H. W. Bellew  considers Bangash (or Bangakh, as pronounced by the hill Pathan,) may stand for Bangat, or Bankat, Chohan Rajput. Or the Bangash may be a branch of the Bangi division of the Khattak to be next noticed, and of the same stock as the Bangi division of the Sikh nation, and of Jata descent.
H. W. Bellew The Bangash tribe inhabits the plains of Kuram, Miranzai, and Kohat, from the Peohar or Pewar ridge in the west, to the Khattak border on the east, all which tract is called Bangash by the name of the tribe. The Bangash are reckoned at ten thousand families, of which number two thousand are in Kuram (beyond the British border), where they are dependents of the Turi. In Kuram every Bangash is obliged to attach himself as hamsdyah or "vassal," to some Turi lord, who protects him against any other Turi, and is styled his naik or nayic, or " protector, patron." The Turi nayik furnishes his Bangash hamsdyah with a passport or escort when moving from one part of the district to another, claims his service in war or faction fights, and has a right to his estate in default of a direct Bangash heir.
[Page-105] converted to Islam in the last quarter of the ninth century, during the reign of Sultan Ismail Samani, whose name they are supposed to have adopted as their Muhammadan patronymic; though more probably they got that over-name as belonging to the sect of Ismaili, called Mulahida by orthodox Musalmans, which was founded by Hasan Sabah in Persia in 1099-1100 A.D., and exterminated by Holaku Khan in 1266 A.D. The Ismaili, Mulahida, or " Assassins," to escape destruction, fled in large numbers into Afghanistan. It is not clear which Sistan they came from : whether from the province on the Helmand bearing that modern name (Sistan, the Sajistan of Arab writers, who took the name they found, viz., Sakastan, or " country of the Saka), or from the province bordering on the Bolan Pass, the modern Sibi (Siwistan ; or Shivasthan of the Indians). But, be this as it may, they were expelled from Gardez after some five hundred years of settlement there by the Ghilzi, and drifting eastward towards the Indus gradually, about four hundred years ago, possessed themselves of the Miranzai and Kohat plains, whence, with the aid of the Khattak of Tiri, they drove the Orakzi inhabitants into the Tirah hills where we now find them, as before described.
The Bangash are for the most part Shia' Musalmans, and of the Gar faction in politics. They are reckoned amongst the Pathan tribes, although their origin is variously described and assigned to different sources. By some, the Bangash ancestor, Ismail, is connected with the Sultan Ismail, founder of the Samani dynasty, which succeeded to that of the Suffari (founded by Yacub bin Leith or Lais) 876 A.D. Ismail was surnamed Samani, after his great-grandfather Saman, a camel-driver by profession, and a highway robber by occupation, who had settled in the vicinity of Marv. The great-grandfather of this Saman again was Thahiri, or Dahiri, that is, belonged to the Dahir family or tribe. Dahir was the name of the Hindu Raja of Sind, who was conquered and slain by the Arab general, Muhammad Casim when he invaded that country ; and, as before suggested, it was from this Dahir family, after conversion to Islam, that the Tahiri dynasty sprung. But perhaps Bangash (or Bangakh, as pronounced by the hill Pathan,) may stand for Bangat, or Bankat, Chohan Rajput. Or the Bangash may be a branch of the Bangi division of the Khattak to be next noticed, and of the same stock as the Bangi division of the Sikh nation, and of Jata descent. The Bangash have emigrated largely to India, where they have established considerable colonies in various parts of the country, chiefly at Farrukhabad in the North- Western Provinces.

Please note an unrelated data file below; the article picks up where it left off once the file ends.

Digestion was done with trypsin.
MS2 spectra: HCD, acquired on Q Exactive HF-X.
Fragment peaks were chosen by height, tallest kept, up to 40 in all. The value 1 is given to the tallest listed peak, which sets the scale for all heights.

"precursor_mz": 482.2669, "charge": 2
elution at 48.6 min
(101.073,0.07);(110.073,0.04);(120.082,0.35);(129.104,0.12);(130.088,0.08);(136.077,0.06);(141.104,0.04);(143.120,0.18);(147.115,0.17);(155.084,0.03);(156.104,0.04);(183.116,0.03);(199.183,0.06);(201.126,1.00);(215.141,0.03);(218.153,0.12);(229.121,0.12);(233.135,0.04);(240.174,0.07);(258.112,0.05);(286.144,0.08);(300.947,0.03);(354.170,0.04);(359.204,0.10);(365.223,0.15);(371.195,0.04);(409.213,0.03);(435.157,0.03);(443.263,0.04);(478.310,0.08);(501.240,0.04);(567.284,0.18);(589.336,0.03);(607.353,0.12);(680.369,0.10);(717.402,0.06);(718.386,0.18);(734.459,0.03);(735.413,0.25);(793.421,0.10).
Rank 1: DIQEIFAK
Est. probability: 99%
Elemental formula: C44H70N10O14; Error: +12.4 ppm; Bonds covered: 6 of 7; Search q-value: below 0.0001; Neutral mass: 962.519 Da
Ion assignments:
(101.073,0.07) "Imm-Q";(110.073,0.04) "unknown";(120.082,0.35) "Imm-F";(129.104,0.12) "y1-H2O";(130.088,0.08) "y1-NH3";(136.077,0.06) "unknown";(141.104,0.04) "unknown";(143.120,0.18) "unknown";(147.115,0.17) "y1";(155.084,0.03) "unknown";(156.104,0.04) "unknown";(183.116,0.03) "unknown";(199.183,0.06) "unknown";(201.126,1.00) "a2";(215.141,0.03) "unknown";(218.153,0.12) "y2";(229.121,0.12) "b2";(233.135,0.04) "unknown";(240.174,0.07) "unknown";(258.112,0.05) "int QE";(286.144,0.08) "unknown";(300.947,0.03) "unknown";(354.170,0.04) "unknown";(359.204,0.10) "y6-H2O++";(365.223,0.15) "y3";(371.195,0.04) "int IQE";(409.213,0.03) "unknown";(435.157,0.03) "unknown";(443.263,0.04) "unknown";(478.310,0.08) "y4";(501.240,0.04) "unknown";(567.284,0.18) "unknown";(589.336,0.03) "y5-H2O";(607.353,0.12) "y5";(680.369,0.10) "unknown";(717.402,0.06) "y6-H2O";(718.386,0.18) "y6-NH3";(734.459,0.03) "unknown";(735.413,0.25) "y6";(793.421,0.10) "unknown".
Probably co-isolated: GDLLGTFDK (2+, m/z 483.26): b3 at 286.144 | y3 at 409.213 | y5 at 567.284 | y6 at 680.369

- Jat History Dalip Singh Ahlawat/Parishisht-I, s.n. ब-186
- O.S.Tugania:Jat Samuday ke Pramukh Adhar Bindu, p.52, s.n. 1764
- An Inquiry Into the Ethnography of Afghanistan By H. W. Bellew, p.79,109, 113,133,186
- An Inquiry Into the Ethnography of Afghanistan, H. W. Bellew, p.105,117,119,184
- An Inquiry Into the Ethnography of Afghanistan, p.105
- An Inquiry Into the Ethnography of Afghanistan By H. W. Bellew, The Oriental University Institute, Woking, 1891, p.104-105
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